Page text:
Opening the Front Door to Better Care
Published by Huffington Post
Dr. Steve Landers
January 25, 2016
This article is co-authored with Dr. Bruce Leff, Professor of Medicine and Director of the Center for Transformative Geriatric Research at Johns Hopkins.
America is experiencing a dramatic population shift — one that will turn the country on its head. As Baby Boomers age, more people will live with chronic conditions, like heart disease or dementia, and many will have difficulty with basic abilities like walking and managing their household.
These shifts will create enormous challenges for our country. We must do everything possible to ensure that older Americans remain independent and healthy at home, without experiencing the suffering, indignity, and costs associated with unnecessary hospitalizations and institutionalization.
Our success in answering this call will dictate quality of life vs. suffering for millions of people. The country’s economic health is also at stake as the growing costs of Medicare and Medicaid threaten to squeeze out funding for other priorities. A key to solving this vexing problem is improving access to quality care at home.
In the wake of the Affordable Care Act and the Medicare Access and CHIP Reauthorization Act of 2015, we are seeing a shift toward more care coordination and “value-based” care. These trends have led to more interest by doctors and hospitals in helping people succeed in home and community-based settings.
This new attention is a good start, but it’s not enough.
The focus of current reform efforts has centered on insurers, hospitals, physicians, and employers. Home-based care has been left out of high profile national policy conversations, despite the fact that most older Americans prefer to stay at home and “age in place.”
Our policymakers aren’t putting enough time and resources into strengthening home health care and developing new home-based care strategies. Further, some home care policy proposals actually risk hurting the positive programs that already exist.
Out of this leadership void, the Future of Home Health (FOHH) Project was born. Developed by the Alliance for Home Health Quality and Innovation , the FOHH Project has taken on the challenge of starting a national conversation on these issues and the project really picked up steam when the Institute of Medicine (IOM) and National Research Council (NRC) hosted ‘The Future of Home Health Care’ workshop. The summary book and videos from the workshop are available online.
A few overarching themes recurred throughout the workshop, these themes could provide a head start for leaders interested in improving care:
1. There’s no place like home. Stakeholders from many backgrounds called for a shift towards community based care–making the home the center of care whenever possible. Family caregivers at the workshop were especially passionate about the importance of home care.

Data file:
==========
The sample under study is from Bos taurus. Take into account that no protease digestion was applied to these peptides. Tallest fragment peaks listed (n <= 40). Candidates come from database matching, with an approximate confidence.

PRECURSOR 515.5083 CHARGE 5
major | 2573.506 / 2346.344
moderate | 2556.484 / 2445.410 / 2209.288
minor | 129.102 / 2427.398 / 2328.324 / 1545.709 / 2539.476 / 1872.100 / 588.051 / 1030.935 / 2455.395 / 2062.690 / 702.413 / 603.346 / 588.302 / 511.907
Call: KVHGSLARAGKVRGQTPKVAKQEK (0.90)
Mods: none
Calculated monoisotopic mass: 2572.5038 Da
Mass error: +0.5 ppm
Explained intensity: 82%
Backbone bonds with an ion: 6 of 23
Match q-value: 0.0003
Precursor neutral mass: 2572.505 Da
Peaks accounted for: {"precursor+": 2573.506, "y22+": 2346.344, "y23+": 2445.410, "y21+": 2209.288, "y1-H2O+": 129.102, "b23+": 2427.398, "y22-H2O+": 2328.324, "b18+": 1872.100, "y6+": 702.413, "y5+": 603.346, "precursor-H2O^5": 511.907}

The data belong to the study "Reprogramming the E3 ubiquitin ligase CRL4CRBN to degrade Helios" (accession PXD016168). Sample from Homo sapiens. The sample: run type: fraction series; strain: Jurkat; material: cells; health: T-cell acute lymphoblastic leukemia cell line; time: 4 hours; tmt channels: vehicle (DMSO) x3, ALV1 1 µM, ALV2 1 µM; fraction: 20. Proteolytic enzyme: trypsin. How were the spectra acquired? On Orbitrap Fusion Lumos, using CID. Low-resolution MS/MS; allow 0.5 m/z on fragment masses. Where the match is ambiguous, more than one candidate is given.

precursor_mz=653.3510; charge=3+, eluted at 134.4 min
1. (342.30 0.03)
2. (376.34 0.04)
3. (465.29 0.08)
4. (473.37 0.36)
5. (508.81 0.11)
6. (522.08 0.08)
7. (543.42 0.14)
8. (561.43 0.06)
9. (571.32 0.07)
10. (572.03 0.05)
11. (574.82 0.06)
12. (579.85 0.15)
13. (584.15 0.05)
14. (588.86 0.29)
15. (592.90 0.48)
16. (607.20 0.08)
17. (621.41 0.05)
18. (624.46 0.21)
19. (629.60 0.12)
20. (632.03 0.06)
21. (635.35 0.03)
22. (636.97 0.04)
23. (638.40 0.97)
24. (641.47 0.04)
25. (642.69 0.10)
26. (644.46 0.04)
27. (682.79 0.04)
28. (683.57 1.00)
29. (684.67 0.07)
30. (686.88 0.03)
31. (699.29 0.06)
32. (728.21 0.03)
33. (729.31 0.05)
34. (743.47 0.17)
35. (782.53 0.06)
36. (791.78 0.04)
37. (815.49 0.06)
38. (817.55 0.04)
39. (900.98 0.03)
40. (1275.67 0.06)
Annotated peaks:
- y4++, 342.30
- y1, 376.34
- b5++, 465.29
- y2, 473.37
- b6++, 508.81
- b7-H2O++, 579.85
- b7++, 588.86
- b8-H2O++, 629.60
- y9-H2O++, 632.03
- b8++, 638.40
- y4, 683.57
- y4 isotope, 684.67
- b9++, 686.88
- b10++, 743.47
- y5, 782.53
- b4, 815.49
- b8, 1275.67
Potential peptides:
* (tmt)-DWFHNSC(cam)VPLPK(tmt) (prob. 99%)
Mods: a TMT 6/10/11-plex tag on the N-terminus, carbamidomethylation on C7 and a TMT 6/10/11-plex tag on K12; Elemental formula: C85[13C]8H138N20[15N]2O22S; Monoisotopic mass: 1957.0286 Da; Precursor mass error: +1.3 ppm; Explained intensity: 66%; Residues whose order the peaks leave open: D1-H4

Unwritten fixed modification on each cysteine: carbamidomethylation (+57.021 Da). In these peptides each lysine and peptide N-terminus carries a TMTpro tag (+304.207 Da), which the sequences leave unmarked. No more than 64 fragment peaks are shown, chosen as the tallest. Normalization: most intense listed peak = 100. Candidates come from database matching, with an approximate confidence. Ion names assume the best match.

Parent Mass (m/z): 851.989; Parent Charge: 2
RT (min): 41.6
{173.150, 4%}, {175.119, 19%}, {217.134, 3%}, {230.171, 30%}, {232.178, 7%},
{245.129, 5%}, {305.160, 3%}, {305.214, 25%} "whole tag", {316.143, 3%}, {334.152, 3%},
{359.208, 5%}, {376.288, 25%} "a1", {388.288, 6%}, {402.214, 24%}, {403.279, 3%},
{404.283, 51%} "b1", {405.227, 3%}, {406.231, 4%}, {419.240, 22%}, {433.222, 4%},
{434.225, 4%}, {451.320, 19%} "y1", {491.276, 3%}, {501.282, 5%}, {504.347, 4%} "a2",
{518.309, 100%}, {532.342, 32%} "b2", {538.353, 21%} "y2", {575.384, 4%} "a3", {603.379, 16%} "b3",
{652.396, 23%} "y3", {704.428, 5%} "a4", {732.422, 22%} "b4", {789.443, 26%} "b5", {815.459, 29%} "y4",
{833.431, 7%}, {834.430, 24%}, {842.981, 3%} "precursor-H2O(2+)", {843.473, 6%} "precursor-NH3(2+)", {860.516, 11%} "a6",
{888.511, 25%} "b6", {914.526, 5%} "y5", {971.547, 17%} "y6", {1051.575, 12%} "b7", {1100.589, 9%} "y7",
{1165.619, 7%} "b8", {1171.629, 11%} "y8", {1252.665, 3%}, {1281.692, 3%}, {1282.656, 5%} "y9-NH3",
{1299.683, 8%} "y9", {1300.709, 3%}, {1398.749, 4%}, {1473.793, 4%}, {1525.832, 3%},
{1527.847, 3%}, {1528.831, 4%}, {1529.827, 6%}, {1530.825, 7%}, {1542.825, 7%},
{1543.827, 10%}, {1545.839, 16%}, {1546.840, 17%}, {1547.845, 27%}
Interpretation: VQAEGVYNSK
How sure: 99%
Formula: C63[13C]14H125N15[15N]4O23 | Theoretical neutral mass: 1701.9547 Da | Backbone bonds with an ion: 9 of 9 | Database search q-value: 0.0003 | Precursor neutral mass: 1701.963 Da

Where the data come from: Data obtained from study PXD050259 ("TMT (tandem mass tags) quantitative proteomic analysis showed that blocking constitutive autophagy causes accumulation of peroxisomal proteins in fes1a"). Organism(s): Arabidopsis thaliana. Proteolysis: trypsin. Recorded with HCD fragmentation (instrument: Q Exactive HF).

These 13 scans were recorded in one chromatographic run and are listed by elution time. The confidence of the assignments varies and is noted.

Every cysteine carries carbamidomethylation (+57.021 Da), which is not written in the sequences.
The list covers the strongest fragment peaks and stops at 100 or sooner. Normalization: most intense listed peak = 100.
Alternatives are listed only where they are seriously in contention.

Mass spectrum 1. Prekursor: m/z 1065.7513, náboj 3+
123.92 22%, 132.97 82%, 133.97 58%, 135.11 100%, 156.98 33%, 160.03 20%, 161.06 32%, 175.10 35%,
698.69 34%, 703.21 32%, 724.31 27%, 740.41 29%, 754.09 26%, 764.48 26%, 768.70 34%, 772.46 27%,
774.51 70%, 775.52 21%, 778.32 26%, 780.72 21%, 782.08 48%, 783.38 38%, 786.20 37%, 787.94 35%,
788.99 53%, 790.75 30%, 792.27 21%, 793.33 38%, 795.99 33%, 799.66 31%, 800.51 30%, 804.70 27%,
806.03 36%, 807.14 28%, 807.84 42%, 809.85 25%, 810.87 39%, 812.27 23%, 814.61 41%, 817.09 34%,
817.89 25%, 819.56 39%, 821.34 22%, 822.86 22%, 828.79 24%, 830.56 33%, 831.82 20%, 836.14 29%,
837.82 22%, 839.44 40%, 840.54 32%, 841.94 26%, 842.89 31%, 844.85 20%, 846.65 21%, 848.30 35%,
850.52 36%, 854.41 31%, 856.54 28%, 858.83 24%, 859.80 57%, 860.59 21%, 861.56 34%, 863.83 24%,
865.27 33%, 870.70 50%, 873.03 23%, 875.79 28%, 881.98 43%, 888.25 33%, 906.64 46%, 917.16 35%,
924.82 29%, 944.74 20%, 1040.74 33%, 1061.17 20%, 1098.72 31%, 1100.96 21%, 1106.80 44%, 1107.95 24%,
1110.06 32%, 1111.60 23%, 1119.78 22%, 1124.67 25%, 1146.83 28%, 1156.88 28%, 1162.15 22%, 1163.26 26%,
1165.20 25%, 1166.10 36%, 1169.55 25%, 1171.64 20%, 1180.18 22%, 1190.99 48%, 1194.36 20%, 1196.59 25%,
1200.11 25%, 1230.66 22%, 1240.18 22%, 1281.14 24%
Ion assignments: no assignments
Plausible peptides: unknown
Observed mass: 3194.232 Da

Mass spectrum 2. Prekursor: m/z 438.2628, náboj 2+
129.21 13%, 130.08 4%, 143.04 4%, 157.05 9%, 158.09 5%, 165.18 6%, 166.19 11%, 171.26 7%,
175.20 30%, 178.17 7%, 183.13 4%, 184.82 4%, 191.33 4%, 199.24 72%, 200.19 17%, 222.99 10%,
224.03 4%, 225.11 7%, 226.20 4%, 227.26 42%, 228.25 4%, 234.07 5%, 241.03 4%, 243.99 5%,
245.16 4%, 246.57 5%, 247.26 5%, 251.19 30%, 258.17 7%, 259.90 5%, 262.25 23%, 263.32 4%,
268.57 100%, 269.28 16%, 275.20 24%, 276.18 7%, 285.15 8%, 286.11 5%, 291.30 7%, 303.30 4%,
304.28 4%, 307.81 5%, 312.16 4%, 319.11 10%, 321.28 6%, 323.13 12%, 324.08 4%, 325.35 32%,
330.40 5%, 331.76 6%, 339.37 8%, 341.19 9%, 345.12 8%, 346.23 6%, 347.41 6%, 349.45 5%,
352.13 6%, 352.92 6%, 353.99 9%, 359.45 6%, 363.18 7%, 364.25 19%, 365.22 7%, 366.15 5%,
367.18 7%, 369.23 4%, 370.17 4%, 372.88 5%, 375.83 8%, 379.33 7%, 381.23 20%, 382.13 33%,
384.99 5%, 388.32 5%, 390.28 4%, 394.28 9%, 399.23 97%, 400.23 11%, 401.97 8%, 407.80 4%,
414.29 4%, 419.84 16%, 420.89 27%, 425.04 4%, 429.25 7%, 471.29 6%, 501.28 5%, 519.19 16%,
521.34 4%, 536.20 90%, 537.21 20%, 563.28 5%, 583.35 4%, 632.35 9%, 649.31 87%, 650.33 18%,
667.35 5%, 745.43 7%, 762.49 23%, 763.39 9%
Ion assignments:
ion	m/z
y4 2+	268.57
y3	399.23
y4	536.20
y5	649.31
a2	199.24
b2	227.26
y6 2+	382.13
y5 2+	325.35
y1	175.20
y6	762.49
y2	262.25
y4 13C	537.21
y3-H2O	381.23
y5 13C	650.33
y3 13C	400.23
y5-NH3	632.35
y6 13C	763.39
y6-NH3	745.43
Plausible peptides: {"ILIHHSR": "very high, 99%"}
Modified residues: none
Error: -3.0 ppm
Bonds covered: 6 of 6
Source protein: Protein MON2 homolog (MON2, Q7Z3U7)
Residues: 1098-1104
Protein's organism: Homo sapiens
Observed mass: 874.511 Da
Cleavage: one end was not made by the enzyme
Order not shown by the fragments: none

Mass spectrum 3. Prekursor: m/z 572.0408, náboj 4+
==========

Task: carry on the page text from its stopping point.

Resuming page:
2. Better care at lower costs. Home health care of the future must be a solution to high costs and quality of care concerns. One example is Medicare’sIndependence at Home Demonstration, which is showing that medical teams that make house calls to Medicare’s sickest and most costly patients at home can support these individuals and save lots of money.
3. Payment policy and regulations need improvement. To build and grow new approaches to home care there will need to be policy and payment changes that support innovation. Many current policies and programs are fragmented and outdated. There should be more coordination, integration, and alignment around addressing both medical and social issues. Several historical policies and programs have created an unnatural separation between medical and social concerns even though high quality care for an aging population requires both to work in concert.
4. Don’t forget about the workforce! We must improve training, especially in geriatrics and palliative care, for all types of health professionals. Developing people to work in team-based care will be key.
5. Technology, technology, technology. Smart use of mobile health, health information, remote monitoring, telemedicine, independent living, and point of care technologies are essential for the shift towards home and community based care.
6. Accurate report cards. Quality and outcomes will need to be measured in order to reflect the value of community and home-based care. We must take care to ensure appropriate quality measures that fit the needs and goals of older people with multiple medical problems, rather than current measures that often focus on single diseases.
The ultimate goal of the FOHH Project is to develop a framework for home health delivery in the future and to take advantage of the many promising innovations that have not been scaled widely due to gaps in policy and for lack of attention.
These efforts serve as a foundation for beginning a discussion, but more national dialogue is required, with input from a wide range of leaders. To truly have a person-centered, compassionate, and responsible healthcare system we must work on building a bright future and prominent role for home health care.